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Tuesday, September 19, 2017

Wyoming Economy Stable but Weak

It is time for another Jobs in Wyoming update. The Bureau of Labor Statistics has released preliminary employment data for August, and the overall message in these numbers is, as I have been saying six months now, that:


a) Our state's economy is stabilizing; 
b) The new stable state of economic activity is, in all likelihood, a new long-term level of stability; call it a "new normal" if you will; and
c) There are no reasons, based in either macroeconomic theory or observations of job trends, that suggest we will return to higher levels of economic activity. 

Therefore - and I cannot emphasize this strongly enough - our legislators must not inflict new damage by raising taxes. Leave the private sector alone to find its footing. 

The overall numbers - non-farm employment, total private employment and total government employment - all convey the picture of a new state of stability, with an underlying tone of weakness underscoring how fragile this new stability actually is. Total non-farm employment for the month of August was 284,600, down by 900 persons from the same month last year. However, for the first time since the Dawn of Man (well, almost...) this is actually a somewhat encouraging number. Here is why:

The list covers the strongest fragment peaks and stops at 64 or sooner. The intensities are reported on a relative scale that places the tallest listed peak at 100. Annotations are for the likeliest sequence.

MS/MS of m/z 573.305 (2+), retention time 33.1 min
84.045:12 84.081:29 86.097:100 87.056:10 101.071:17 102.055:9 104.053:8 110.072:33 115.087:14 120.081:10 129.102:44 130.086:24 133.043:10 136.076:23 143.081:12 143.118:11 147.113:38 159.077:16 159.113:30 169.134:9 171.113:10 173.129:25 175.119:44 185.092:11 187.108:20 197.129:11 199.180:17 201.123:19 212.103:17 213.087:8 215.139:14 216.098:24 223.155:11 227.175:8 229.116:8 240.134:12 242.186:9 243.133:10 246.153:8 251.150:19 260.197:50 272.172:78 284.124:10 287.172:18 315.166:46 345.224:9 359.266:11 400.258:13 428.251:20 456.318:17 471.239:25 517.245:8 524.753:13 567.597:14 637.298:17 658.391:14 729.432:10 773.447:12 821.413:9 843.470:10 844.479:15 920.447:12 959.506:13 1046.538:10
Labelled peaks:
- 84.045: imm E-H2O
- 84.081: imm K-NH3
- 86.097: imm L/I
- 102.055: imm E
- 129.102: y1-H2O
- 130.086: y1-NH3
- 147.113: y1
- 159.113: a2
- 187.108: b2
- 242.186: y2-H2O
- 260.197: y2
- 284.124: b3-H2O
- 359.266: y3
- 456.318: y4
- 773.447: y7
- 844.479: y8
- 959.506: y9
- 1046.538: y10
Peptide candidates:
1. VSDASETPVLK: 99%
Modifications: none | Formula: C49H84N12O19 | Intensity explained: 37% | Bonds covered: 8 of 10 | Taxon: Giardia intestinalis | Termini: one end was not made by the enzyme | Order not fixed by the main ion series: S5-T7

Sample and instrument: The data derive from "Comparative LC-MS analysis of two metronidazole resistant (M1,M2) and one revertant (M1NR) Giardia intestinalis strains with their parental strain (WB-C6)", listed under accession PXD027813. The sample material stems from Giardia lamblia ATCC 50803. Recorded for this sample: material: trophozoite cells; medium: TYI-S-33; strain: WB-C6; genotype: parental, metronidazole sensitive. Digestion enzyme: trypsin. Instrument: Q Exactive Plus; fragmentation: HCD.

-Private sector employment is up by 600 from August last year to August this year; and
-Government employment is down - yes, down, from 67,700 to 66,200 over the same period.

This is the first time in the past eight years that I have seen this kind of positive trend in our state's employment numbers. It gets even better when we get into the details of government employment: for 13 months in a row, now, total state and local government employment has been below the same monthly figure from a year before. As of August 2017 there were 57,800 employees with our state or with local governments, the lowest number for that month in seven years.